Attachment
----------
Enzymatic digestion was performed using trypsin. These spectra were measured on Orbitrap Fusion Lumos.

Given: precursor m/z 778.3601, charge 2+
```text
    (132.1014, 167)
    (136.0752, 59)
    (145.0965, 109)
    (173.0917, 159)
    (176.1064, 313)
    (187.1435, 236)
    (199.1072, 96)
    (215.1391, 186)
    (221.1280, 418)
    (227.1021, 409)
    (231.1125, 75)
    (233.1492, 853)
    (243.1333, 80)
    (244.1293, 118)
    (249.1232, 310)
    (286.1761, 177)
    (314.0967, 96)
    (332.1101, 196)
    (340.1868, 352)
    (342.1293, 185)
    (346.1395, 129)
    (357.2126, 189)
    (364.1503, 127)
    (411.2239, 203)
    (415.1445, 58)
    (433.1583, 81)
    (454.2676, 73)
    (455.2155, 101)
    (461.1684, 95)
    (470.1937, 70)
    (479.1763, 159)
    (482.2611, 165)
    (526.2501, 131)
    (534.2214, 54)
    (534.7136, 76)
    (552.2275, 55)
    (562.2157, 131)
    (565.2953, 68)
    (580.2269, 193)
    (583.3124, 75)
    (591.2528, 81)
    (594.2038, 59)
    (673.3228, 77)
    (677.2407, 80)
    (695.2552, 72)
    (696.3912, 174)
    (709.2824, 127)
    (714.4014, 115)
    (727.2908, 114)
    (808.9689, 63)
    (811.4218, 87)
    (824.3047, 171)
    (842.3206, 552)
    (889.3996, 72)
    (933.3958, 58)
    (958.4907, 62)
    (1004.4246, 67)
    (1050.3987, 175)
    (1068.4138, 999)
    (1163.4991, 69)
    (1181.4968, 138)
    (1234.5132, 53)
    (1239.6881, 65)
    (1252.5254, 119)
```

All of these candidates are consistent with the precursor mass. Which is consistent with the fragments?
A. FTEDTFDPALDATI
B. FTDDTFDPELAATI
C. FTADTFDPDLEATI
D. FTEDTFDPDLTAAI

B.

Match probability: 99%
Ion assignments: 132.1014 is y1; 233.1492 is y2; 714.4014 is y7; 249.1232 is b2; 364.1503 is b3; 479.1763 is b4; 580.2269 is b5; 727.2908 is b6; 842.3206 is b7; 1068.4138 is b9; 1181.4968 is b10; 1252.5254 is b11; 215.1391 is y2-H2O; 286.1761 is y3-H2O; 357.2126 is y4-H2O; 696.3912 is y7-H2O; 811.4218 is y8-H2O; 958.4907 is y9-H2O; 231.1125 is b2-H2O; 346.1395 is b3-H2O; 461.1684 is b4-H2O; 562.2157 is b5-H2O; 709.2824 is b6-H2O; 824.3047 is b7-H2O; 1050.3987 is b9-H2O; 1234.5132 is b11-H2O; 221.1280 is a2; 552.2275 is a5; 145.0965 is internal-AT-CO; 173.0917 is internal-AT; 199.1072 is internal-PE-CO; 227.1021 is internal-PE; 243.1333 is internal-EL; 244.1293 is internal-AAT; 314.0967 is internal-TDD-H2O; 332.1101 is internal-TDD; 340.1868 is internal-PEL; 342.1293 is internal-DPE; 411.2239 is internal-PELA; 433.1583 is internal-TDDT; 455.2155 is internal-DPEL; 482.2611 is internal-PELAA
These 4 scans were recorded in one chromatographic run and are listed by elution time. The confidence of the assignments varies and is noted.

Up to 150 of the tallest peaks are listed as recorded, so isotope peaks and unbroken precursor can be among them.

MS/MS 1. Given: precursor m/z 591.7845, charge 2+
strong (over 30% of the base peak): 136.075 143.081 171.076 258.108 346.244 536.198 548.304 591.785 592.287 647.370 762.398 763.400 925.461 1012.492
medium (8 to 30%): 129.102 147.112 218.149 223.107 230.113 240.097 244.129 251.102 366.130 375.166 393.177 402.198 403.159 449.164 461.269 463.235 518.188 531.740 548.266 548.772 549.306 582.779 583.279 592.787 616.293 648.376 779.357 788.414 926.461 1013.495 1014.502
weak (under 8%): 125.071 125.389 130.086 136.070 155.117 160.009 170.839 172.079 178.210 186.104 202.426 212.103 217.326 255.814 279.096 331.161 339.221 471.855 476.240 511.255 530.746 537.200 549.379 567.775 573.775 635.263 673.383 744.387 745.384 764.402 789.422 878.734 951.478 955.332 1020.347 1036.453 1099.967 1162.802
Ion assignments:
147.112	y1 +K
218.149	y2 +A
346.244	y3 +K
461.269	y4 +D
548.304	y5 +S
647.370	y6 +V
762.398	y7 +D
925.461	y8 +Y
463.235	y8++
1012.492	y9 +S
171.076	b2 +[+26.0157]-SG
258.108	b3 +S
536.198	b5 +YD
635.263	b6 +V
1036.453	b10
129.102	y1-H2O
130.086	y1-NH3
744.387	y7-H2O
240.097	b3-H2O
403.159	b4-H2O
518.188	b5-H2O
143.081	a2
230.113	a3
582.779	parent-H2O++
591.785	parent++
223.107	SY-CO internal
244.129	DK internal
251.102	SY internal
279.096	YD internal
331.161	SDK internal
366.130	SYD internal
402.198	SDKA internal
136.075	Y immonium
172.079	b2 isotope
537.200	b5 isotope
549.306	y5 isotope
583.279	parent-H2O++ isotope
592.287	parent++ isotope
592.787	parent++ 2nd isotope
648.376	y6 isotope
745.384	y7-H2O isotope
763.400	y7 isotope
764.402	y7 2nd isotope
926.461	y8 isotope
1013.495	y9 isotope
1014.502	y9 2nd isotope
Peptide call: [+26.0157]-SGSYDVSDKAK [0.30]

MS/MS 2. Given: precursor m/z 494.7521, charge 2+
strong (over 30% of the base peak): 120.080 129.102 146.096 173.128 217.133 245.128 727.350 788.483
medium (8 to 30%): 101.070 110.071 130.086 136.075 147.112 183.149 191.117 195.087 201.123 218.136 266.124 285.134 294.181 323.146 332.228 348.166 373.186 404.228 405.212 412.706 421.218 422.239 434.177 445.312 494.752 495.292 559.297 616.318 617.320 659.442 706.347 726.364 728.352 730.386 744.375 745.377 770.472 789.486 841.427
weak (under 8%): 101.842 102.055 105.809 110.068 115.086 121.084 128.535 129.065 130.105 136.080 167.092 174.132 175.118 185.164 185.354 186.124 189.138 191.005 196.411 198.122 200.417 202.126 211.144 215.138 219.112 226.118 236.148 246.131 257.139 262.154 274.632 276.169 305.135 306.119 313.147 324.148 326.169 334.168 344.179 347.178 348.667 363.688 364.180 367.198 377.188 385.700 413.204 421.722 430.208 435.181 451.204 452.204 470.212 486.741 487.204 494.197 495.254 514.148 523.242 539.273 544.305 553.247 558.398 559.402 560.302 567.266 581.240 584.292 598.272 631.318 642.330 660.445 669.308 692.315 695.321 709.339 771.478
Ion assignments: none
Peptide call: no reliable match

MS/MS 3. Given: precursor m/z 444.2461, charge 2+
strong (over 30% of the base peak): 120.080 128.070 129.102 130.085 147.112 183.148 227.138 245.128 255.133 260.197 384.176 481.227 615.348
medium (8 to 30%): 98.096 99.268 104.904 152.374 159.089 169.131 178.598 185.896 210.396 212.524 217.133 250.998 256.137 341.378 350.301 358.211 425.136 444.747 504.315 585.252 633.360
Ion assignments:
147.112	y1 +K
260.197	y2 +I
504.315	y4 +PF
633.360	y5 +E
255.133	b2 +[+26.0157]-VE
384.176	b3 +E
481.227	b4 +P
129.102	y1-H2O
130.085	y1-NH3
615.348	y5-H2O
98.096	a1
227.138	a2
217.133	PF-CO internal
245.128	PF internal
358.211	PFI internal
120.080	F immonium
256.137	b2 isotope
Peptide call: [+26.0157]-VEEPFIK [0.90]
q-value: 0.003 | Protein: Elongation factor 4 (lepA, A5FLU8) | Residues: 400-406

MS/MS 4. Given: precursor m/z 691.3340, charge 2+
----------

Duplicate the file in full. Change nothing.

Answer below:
Enzymatic digestion was performed using trypsin. These spectra were measured on Orbitrap Fusion Lumos.

Given: precursor m/z 778.3601, charge 2+
```text
    (132.1014, 167)
    (136.0752, 59)
    (145.0965, 109)
    (173.0917, 159)
    (176.1064, 313)
    (187.1435, 236)
    (199.1072, 96)
    (215.1391, 186)
    (221.1280, 418)
    (227.1021, 409)
    (231.1125, 75)
    (233.1492, 853)
    (243.1333, 80)
    (244.1293, 118)
    (249.1232, 310)
    (286.1761, 177)
    (314.0967, 96)
    (332.1101, 196)
    (340.1868, 352)
    (342.1293, 185)
    (346.1395, 129)
    (357.2126, 189)
    (364.1503, 127)
    (411.2239, 203)
    (415.1445, 58)
    (433.1583, 81)
    (454.2676, 73)
    (455.2155, 101)
    (461.1684, 95)
    (470.1937, 70)
    (479.1763, 159)
    (482.2611, 165)
    (526.2501, 131)
    (534.2214, 54)
    (534.7136, 76)
    (552.2275, 55)
    (562.2157, 131)
    (565.2953, 68)
    (580.2269, 193)
    (583.3124, 75)
    (591.2528, 81)
    (594.2038, 59)
    (673.3228, 77)
    (677.2407, 80)
    (695.2552, 72)
    (696.3912, 174)
    (709.2824, 127)
    (714.4014, 115)
    (727.2908, 114)
    (808.9689, 63)
    (811.4218, 87)
    (824.3047, 171)
    (842.3206, 552)
    (889.3996, 72)
    (933.3958, 58)
    (958.4907, 62)
    (1004.4246, 67)
    (1050.3987, 175)
    (1068.4138, 999)
    (1163.4991, 69)
    (1181.4968, 138)
    (1234.5132, 53)
    (1239.6881, 65)
    (1252.5254, 119)
```

All of these candidates are consistent with the precursor mass. Which is consistent with the fragments?
A. FTEDTFDPALDATI
B. FTDDTFDPELAATI
C. FTADTFDPDLEATI
D. FTEDTFDPDLTAAI

B.

Match probability: 99%
Ion assignments: 132.1014 is y1; 233.1492 is y2; 714.4014 is y7; 249.1232 is b2; 364.1503 is b3; 479.1763 is b4; 580.2269 is b5; 727.2908 is b6; 842.3206 is b7; 1068.4138 is b9; 1181.4968 is b10; 1252.5254 is b11; 215.1391 is y2-H2O; 286.1761 is y3-H2O; 357.2126 is y4-H2O; 696.3912 is y7-H2O; 811.4218 is y8-H2O; 958.4907 is y9-H2O; 231.1125 is b2-H2O; 346.1395 is b3-H2O; 461.1684 is b4-H2O; 562.2157 is b5-H2O; 709.2824 is b6-H2O; 824.3047 is b7-H2O; 1050.3987 is b9-H2O; 1234.5132 is b11-H2O; 221.1280 is a2; 552.2275 is a5; 145.0965 is internal-AT-CO; 173.0917 is internal-AT; 199.1072 is internal-PE-CO; 227.1021 is internal-PE; 243.1333 is internal-EL; 244.1293 is internal-AAT; 314.0967 is internal-TDD-H2O; 332.1101 is internal-TDD; 340.1868 is internal-PEL; 342.1293 is internal-DPE; 411.2239 is internal-PELA; 433.1583 is internal-TDDT; 455.2155 is internal-DPEL; 482.2611 is internal-PELAA
These 4 scans were recorded in one chromatographic run and are listed by elution time. The confidence of the assignments varies and is noted.

Up to 150 of the tallest peaks are listed as recorded, so isotope peaks and unbroken precursor can be among them.

MS/MS 1. Given: precursor m/z 591.7845, charge 2+
strong (over 30% of the base peak): 136.075 143.081 171.076 258.108 346.244 536.198 548.304 591.785 592.287 647.370 762.398 763.400 925.461 1012.492
medium (8 to 30%): 129.102 147.112 218.149 223.107 230.113 240.097 244.129 251.102 366.130 375.166 393.177 402.198 403.159 449.164 461.269 463.235 518.188 531.740 548.266 548.772 549.306 582.779 583.279 592.787 616.293 648.376 779.357 788.414 926.461 1013.495 1014.502
weak (under 8%): 125.071 125.389 130.086 136.070 155.117 160.009 170.839 172.079 178.210 186.104 202.426 212.103 217.326 255.814 279.096 331.161 339.221 471.855 476.240 511.255 530.746 537.200 549.379 567.775 573.775 635.263 673.383 744.387 745.384 764.402 789.422 878.734 951.478 955.332 1020.347 1036.453 1099.967 1162.802
Ion assignments:
147.112	y1 +K
218.149	y2 +A
346.244	y3 +K
461.269	y4 +D
548.304	y5 +S
647.370	y6 +V
762.398	y7 +D
925.461	y8 +Y
463.235	y8++
1012.492	y9 +S
171.076	b2 +[+26.0157]-SG
258.108	b3 +S
536.198	b5 +YD
635.263	b6 +V
1036.453	b10
129.102	y1-H2O
130.086	y1-NH3
744.387	y7-H2O
240.097	b3-H2O
403.159	b4-H2O
518.188	b5-H2O
143.081	a2
230.113	a3
582.779	parent-H2O++
591.785	parent++
223.107	SY-CO internal
244.129	DK internal
251.102	SY internal
279.096	YD internal
331.161	SDK internal
366.130	SYD internal
402.198	SDKA internal
136.075	Y immonium
172.079	b2 isotope
537.200	b5 isotope
549.306	y5 isotope
583.279	parent-H2O++ isotope
592.287	parent++ isotope
592.787	parent++ 2nd isotope
648.376	y6 isotope
745.384	y7-H2O isotope
763.400	y7 isotope
764.402	y7 2nd isotope
926.461	y8 isotope
1013.495	y9 isotope
1014.502	y9 2nd isotope
Peptide call: [+26.0157]-SGSYDVSDKAK [0.30]

MS/MS 2. Given: precursor m/z 494.7521, charge 2+
strong (over 30% of the base peak): 120.080 129.102 146.096 173.128 217.133 245.128 727.350 788.483
medium (8 to 30%): 101.070 110.071 130.086 136.075 147.112 183.149 191.117 195.087 201.123 218.136 266.124 285.134 294.181 323.146 332.228 348.166 373.186 404.228 405.212 412.706 421.218 422.239 434.177 445.312 494.752 495.292 559.297 616.318 617.320 659.442 706.347 726.364 728.352 730.386 744.375 745.377 770.472 789.486 841.427
weak (under 8%): 101.842 102.055 105.809 110.068 115.086 121.084 128.535 129.065 130.105 136.080 167.092 174.132 175.118 185.164 185.354 186.124 189.138 191.005 196.411 198.122 200.417 202.126 211.144 215.138 219.112 226.118 236.148 246.131 257.139 262.154 274.632 276.169 305.135 306.119 313.147 324.148 326.169 334.168 344.179 347.178 348.667 363.688 364.180 367.198 377.188 385.700 413.204 421.722 430.208 435.181 451.204 452.204 470.212 486.741 487.204 494.197 495.254 514.148 523.242 539.273 544.305 553.247 558.398 559.402 560.302 567.266 581.240 584.292 598.272 631.318 642.330 660.445 669.308 692.315 695.321 709.339 771.478
Ion assignments: none
Peptide call: no reliable match

MS/MS 3. Given: precursor m/z 444.2461, charge 2+
strong (over 30% of the base peak): 120.080 128.070 129.102 130.085 147.112 183.148 227.138 245.128 255.133 260.197 384.176 481.227 615.348
medium (8 to 30%): 98.096 99.268 104.904 152.374 159.089 169.131 178.598 185.896 210.396 212.524 217.133 250.998 256.137 341.378 350.301 358.211 425.136 444.747 504.315 585.252 633.360
Ion assignments:
147.112	y1 +K
260.197	y2 +I
504.315	y4 +PF
633.360	y5 +E
255.133	b2 +[+26.0157]-VE
384.176	b3 +E
481.227	b4 +P
129.102	y1-H2O
130.085	y1-NH3
615.348	y5-H2O
98.096	a1
227.138	a2
217.133	PF-CO internal
245.128	PF internal
358.211	PFI internal
120.080	F immonium
256.137	b2 isotope
Peptide call: [+26.0157]-VEEPFIK [0.90]
q-value: 0.003 | Protein: Elongation factor 4 (lepA, A5FLU8) | Residues: 400-406

MS/MS 4. Given: precursor m/z 691.3340, charge 2+